If you think that a loved one may have Trichotillomania, or if you have it yourself, then read some of these articles, visit Lucinda’s pages on the subject, or visit one of the charities such as http://www.trichotillomania.co.uk/ and find out all you can so that you can get help for the person suffering from it.
May 23rd, 2012 12:11am
The last couple of weeks has been pretty interesting in the football world. Manchester City beat Manchester United to the English Premier title by goal difference. Chelsea won the misnamed European Champions League in a year they were least expected to. The two Edinburgh clubs contested the Scottish Cup final, while Rangers stagger from crisis to crisis. And Liverpool sacked Kenny Dalglish.
While most people seem to think the most important of these for football is Manchester City, and it could be argued that the eventual fate of Rangers could have major repercussions for the Scottish game, I feel the most significant change lies at Liverpool.
Dalglish has been a legend there for longer than most of their supporters have been alive, not only for his exceptional contributions as a player and manager on the field, and not only for his loyalty when he could have gone to any club in Europe, but even more so because he has earned the respect and love of everyone in the city for his exceptional conduct through the most traumatic and tragic times. Attending countless funerals and being the personal face of the club to bereaved families. It was a task that eventually took a great toll on him and caused him to leave football for a while.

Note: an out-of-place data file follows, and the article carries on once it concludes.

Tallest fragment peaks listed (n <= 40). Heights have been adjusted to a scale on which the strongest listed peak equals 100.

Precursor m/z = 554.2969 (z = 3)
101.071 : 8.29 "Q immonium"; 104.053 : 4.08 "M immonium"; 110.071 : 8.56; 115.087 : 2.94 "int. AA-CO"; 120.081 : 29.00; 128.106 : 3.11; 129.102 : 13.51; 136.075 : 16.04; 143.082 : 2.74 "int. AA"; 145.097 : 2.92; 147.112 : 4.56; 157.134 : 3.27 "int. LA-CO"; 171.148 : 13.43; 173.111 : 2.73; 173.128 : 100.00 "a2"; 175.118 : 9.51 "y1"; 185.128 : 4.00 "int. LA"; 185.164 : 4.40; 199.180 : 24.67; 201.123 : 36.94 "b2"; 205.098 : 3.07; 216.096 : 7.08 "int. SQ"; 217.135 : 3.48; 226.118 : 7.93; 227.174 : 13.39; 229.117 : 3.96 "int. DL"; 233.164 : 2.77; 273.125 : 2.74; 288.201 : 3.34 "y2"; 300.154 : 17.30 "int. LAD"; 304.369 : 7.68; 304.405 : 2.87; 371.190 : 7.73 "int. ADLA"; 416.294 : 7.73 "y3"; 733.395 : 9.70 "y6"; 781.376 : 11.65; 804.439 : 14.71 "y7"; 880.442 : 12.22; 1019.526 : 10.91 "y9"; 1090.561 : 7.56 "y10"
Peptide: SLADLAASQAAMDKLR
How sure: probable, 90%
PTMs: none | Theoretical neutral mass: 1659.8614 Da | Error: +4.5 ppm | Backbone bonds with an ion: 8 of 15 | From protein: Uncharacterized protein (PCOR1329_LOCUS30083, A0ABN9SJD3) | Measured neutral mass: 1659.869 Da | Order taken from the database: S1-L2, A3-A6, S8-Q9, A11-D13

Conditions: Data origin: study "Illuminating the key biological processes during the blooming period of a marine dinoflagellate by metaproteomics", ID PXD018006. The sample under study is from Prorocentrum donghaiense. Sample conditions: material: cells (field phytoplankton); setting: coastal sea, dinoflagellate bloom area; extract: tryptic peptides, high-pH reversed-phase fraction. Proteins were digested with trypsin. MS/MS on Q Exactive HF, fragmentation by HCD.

But it’s not just that the American owners have sacked a legend – they’ve also severed the old “bootroom” connection, probably forever. It was from Shankly’s time and through Bob Paisley’s golden period the embodiment of the continuity and support that created stability and an orderly transition through managers and eras . It was that loss during the Gillett and Hicks era that many believe caused Liverpool’s decline and it seemed that Dalglish, with his old school sense of values and tradition might be able to bring it back.
Without it, and without the sense of connection to the fans that Dalglish also embodied, it seems likely that Liverpool will join the trend towards football as simply a TV commodity and business opportunity, with no loyalties amongst either players, managers or owners, and the fans taken for granted or for a financial ride. For a club and a community like Liverpool that would be a tragedy.
March 17th, 2012 03:19pm
Scotland’s rugby season has just ended with an appallingly inept performance against Italy which consigned us to a whitewash and left the overall structure of the team even less certain than it was at the beginning. The lineout, which had been a strength even in defeat earlier in the season, was a shambles with Ford overthrowing horribly and the preparation seemingly confused and giving Italy easy targets. Generally there was a lack of urgency and a lack of leadership and awareness – in the second half with an Italian down injured why was Denton not told to spread the ball from his mark rather than passing it back for a kick?